I’m not planning to leave Twitter any time soon, at least in part because, while I don’t fully buy the position, I do see the point of the arguments about white people (women in particular) fleeing because we have an unearned expectation of safety.
[The part I don’t buy is: Why should I voluntarily stay on a completely optional platform and subject myself to abuse, just because some other people are subject to abuse there or in other places in life? That seems like an ask folks aren’t qualified to make. Fortunately, my account is small enough and anonymous enough that online abuse hasn’t become an issue for me. Yet.]
Still, it is growing far less useful, as the Nazis come back and get free reign to, you know, be Nazis, and the interesting voices I’ve found there begin disengaging. (I know I certainly am, although I’m not sure I can rightfully claim to be an “interesting voice” on Twitter.)
[Twitter has been of limited use for a while, frankly, as I watch tiresome repeated bouts of middle school drama unfold between bigger accounts I follow and a LOT of terrifically unproductive and alienating generalizing go down pretty much daily. And that’s all from liberals and progressives. I don’t even want to know what RWNJ are up to on the platform.]
Plus, the wheels are likely to come entirely off the bus any second now, seeing as Elon fired all the people who actually know how to make the platform, long held together with baling wire, duct tape, and fairy dust, RUN. (For a detailed look at exactly what that’s likely to mean, check this recent piece from MIT’s Technology Review.)
So what’s next?
I REFUSE to go back to Facebook – and it seems like a lot of folks who’ve, like me, gone the full-on #DeleteFacebook route or at least only keep a profile to prevent squatters and keep up with pictures of their cousins’ kids agree. Facebook is dead.
Mastadon seems to operate on a complexity level similar to running a Linux mail server, which I did back in the day, and don’t intend to do ever again, so help me Goddess.
Folks are slowly being let off the queue and into Post.news, but not a critical mass of my mutuals (yet) so I can find out if it’s worth it.
A friend set up a Discord instance, and it’s a wasteland so far. Same with the Slack channel another friend set up. I was invited to join a Rantt community, but honestly, I’m not willing to pay a monthly subscription fee for an unknown quantity.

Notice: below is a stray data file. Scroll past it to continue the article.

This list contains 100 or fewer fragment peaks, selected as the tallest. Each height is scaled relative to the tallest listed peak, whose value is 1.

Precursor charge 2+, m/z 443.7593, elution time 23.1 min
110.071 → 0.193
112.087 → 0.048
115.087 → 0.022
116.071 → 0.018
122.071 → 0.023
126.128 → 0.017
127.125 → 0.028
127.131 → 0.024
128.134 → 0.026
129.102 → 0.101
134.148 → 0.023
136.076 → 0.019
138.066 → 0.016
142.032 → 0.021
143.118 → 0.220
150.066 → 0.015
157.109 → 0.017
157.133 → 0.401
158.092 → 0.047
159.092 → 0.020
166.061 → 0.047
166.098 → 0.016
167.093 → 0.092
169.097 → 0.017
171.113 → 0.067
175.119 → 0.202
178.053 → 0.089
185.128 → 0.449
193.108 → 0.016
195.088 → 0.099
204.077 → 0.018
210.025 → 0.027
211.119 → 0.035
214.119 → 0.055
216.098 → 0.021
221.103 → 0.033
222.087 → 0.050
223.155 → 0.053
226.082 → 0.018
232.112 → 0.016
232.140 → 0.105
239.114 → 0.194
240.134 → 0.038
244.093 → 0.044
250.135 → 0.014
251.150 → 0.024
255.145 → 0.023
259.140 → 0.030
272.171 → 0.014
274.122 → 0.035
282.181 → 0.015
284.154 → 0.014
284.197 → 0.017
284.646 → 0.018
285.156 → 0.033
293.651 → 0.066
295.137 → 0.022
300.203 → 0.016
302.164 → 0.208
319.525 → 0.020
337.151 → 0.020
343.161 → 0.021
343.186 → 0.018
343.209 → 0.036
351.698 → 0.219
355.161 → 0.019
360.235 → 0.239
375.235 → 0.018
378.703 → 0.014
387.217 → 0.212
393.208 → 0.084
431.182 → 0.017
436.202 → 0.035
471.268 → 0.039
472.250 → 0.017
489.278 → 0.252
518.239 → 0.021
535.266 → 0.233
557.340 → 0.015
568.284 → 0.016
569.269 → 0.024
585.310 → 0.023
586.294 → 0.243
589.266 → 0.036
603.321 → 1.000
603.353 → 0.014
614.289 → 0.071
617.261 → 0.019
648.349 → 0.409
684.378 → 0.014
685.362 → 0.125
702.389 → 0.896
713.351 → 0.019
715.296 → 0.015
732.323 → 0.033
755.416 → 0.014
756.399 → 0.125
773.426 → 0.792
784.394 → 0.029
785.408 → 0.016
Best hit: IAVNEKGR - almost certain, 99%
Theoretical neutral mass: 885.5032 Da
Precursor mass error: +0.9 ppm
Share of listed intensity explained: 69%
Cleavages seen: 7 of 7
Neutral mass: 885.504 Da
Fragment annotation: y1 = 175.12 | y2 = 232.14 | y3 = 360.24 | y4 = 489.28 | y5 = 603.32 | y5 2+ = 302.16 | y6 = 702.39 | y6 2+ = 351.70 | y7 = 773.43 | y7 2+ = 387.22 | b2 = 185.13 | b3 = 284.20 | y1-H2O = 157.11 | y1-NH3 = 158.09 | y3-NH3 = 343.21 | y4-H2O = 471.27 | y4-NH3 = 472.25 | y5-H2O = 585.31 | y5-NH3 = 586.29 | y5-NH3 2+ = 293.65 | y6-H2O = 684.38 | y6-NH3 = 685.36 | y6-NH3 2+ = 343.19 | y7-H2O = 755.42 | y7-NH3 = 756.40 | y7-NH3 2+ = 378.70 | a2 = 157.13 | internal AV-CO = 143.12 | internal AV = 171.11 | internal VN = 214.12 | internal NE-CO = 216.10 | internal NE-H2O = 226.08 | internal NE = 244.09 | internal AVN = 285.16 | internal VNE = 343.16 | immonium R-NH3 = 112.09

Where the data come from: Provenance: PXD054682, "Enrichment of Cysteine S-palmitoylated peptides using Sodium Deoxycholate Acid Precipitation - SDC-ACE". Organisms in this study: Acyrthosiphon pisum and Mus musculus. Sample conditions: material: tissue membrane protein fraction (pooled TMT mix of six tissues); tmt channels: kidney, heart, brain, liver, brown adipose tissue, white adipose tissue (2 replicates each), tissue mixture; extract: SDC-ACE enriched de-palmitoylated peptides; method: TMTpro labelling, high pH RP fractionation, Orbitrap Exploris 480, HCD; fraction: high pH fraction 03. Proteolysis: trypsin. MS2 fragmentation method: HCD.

Let’s be real – I’m too old for SnapChat and TikTok. And I’m insufficiently appearance-obsessed for Instagram.
OTOH, maybe it’s time (past time) for the whole thing to just go poof. As a recent article in The Atlantic argues:
Social media turned you, me, and everyone into broadcasters (if aspirational ones). The results have been disastrous but also highly pleasurable, not to mention massively profitable—a catastrophic combination.
In short, what originated as networks of real people who mostly knew each other in real life or formed real friendships as a result of connecting online around shared interests (or both) turned into a “pay attention to MEEEE” cult of would-be celebrity, where the goal is to create “content” that goes “viral” so one can get attention which could potentially turn into cash if you can sustain it – aka, becoming an “influencer.”
As the author points out, this has led to people both believing they deserve a large audience and believing that anyone they have access to (which is everyone) owes them attention. Or as the author puts it: “People aren’t meant to talk to each other this much.”
social media produced a positively unhinged, sociopathic rendition of human sociality.
And it’s a feature, not a bug.
The author’s prescription is to return to actually talking to people, real people you know personally, so fewer people, and probably less frequently. In other words, go see your friends.
Sounds like good advice to me.
Like what you read? Follow me on Twitter (at least for now) @MrsWhatsit1.